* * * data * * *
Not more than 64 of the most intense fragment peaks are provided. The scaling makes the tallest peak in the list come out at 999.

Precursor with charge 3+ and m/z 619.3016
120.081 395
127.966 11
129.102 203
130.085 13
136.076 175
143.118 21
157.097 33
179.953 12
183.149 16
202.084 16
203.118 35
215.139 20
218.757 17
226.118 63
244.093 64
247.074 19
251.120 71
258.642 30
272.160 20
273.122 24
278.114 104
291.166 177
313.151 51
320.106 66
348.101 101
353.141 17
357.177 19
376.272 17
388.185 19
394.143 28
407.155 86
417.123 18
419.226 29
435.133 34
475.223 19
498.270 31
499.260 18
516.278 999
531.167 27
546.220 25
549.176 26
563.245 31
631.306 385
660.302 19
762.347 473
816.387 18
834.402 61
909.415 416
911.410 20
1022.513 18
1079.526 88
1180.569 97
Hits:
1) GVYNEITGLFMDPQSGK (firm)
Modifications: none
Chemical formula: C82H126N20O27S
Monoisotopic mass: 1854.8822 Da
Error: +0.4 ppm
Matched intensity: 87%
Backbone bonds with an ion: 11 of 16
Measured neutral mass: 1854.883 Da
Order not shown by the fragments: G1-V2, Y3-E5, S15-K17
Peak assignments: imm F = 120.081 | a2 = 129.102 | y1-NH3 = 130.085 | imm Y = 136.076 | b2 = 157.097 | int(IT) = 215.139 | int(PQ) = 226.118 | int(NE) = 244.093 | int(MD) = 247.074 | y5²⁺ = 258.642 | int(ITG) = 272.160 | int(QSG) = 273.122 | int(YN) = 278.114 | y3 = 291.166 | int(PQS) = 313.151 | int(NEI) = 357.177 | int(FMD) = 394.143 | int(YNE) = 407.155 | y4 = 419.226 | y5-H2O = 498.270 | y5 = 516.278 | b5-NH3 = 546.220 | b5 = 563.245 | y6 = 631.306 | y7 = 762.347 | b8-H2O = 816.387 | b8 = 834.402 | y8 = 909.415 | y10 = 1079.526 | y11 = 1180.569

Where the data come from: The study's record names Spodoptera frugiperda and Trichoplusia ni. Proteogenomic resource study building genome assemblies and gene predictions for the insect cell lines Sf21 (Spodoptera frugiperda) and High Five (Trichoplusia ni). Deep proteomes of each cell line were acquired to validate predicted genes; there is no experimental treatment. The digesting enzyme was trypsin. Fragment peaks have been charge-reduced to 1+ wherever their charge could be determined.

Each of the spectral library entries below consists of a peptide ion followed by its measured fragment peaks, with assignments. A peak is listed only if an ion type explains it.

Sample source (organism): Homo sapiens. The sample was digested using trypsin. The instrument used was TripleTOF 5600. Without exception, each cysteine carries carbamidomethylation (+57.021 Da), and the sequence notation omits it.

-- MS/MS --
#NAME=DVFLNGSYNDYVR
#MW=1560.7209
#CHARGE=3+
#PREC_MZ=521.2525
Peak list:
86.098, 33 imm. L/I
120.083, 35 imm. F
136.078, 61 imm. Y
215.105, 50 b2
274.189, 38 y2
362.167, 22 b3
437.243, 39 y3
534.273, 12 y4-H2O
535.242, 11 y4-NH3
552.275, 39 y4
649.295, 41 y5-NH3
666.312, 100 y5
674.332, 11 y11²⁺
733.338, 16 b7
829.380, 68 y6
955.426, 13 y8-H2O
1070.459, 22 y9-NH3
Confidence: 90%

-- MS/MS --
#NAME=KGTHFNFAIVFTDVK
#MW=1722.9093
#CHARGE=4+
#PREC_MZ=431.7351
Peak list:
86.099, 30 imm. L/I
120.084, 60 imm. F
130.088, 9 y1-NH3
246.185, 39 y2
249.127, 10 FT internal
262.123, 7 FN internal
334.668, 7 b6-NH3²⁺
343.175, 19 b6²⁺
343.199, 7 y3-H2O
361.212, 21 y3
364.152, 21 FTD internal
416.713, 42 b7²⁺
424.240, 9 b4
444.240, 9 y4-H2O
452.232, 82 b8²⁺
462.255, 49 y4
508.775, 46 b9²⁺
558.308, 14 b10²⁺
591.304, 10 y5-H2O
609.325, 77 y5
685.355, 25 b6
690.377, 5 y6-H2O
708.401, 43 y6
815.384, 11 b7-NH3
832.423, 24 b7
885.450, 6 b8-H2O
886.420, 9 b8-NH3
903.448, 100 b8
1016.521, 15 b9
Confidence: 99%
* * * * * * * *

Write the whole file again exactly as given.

Not more than 64 of the most intense fragment peaks are provided. The scaling makes the tallest peak in the list come out at 999.

Precursor with charge 3+ and m/z 619.3016
120.081 395
127.966 11
129.102 203
130.085 13
136.076 175
143.118 21
157.097 33
179.953 12
183.149 16
202.084 16
203.118 35
215.139 20
218.757 17
226.118 63
244.093 64
247.074 19
251.120 71
258.642 30
272.160 20
273.122 24
278.114 104
291.166 177
313.151 51
320.106 66
348.101 101
353.141 17
357.177 19
376.272 17
388.185 19
394.143 28
407.155 86
417.123 18
419.226 29
435.133 34
475.223 19
498.270 31
499.260 18
516.278 999
531.167 27
546.220 25
549.176 26
563.245 31
631.306 385
660.302 19
762.347 473
816.387 18
834.402 61
909.415 416
911.410 20
1022.513 18
1079.526 88
1180.569 97
Hits:
1) GVYNEITGLFMDPQSGK (firm)
Modifications: none
Chemical formula: C82H126N20O27S
Monoisotopic mass: 1854.8822 Da
Error: +0.4 ppm
Matched intensity: 87%
Backbone bonds with an ion: 11 of 16
Measured neutral mass: 1854.883 Da
Order not shown by the fragments: G1-V2, Y3-E5, S15-K17
Peak assignments: imm F = 120.081 | a2 = 129.102 | y1-NH3 = 130.085 | imm Y = 136.076 | b2 = 157.097 | int(IT) = 215.139 | int(PQ) = 226.118 | int(NE) = 244.093 | int(MD) = 247.074 | y5²⁺ = 258.642 | int(ITG) = 272.160 | int(QSG) = 273.122 | int(YN) = 278.114 | y3 = 291.166 | int(PQS) = 313.151 | int(NEI) = 357.177 | int(FMD) = 394.143 | int(YNE) = 407.155 | y4 = 419.226 | y5-H2O = 498.270 | y5 = 516.278 | b5-NH3 = 546.220 | b5 = 563.245 | y6 = 631.306 | y7 = 762.347 | b8-H2O = 816.387 | b8 = 834.402 | y8 = 909.415 | y10 = 1079.526 | y11 = 1180.569

Where the data come from: The study's record names Spodoptera frugiperda and Trichoplusia ni. Proteogenomic resource study building genome assemblies and gene predictions for the insect cell lines Sf21 (Spodoptera frugiperda) and High Five (Trichoplusia ni). Deep proteomes of each cell line were acquired to validate predicted genes; there is no experimental treatment. The digesting enzyme was trypsin. Fragment peaks have been charge-reduced to 1+ wherever their charge could be determined.

Each of the spectral library entries below consists of a peptide ion followed by its measured fragment peaks, with assignments. A peak is listed only if an ion type explains it.

Sample source (organism): Homo sapiens. The sample was digested using trypsin. The instrument used was TripleTOF 5600. Without exception, each cysteine carries carbamidomethylation (+57.021 Da), and the sequence notation omits it.

-- MS/MS --
#NAME=DVFLNGSYNDYVR
#MW=1560.7209
#CHARGE=3+
#PREC_MZ=521.2525
Peak list:
86.098, 33 imm. L/I
120.083, 35 imm. F
136.078, 61 imm. Y
215.105, 50 b2
274.189, 38 y2
362.167, 22 b3
437.243, 39 y3
534.273, 12 y4-H2O
535.242, 11 y4-NH3
552.275, 39 y4
649.295, 41 y5-NH3
666.312, 100 y5
674.332, 11 y11²⁺
733.338, 16 b7
829.380, 68 y6
955.426, 13 y8-H2O
1070.459, 22 y9-NH3
Confidence: 90%

-- MS/MS --
#NAME=KGTHFNFAIVFTDVK
#MW=1722.9093
#CHARGE=4+
#PREC_MZ=431.7351
Peak list:
86.099, 30 imm. L/I
120.084, 60 imm. F
130.088, 9 y1-NH3
246.185, 39 y2
249.127, 10 FT internal
262.123, 7 FN internal
334.668, 7 b6-NH3²⁺
343.175, 19 b6²⁺
343.199, 7 y3-H2O
361.212, 21 y3
364.152, 21 FTD internal
416.713, 42 b7²⁺
424.240, 9 b4
444.240, 9 y4-H2O
452.232, 82 b8²⁺
462.255, 49 y4
508.775, 46 b9²⁺
558.308, 14 b10²⁺
591.304, 10 y5-H2O
609.325, 77 y5
685.355, 25 b6
690.377, 5 y6-H2O
708.401, 43 y6
815.384, 11 b7-NH3
832.423, 24 b7
885.450, 6 b8-H2O
886.420, 9 b8-NH3
903.448, 100 b8
1016.521, 15 b9
Confidence: 99%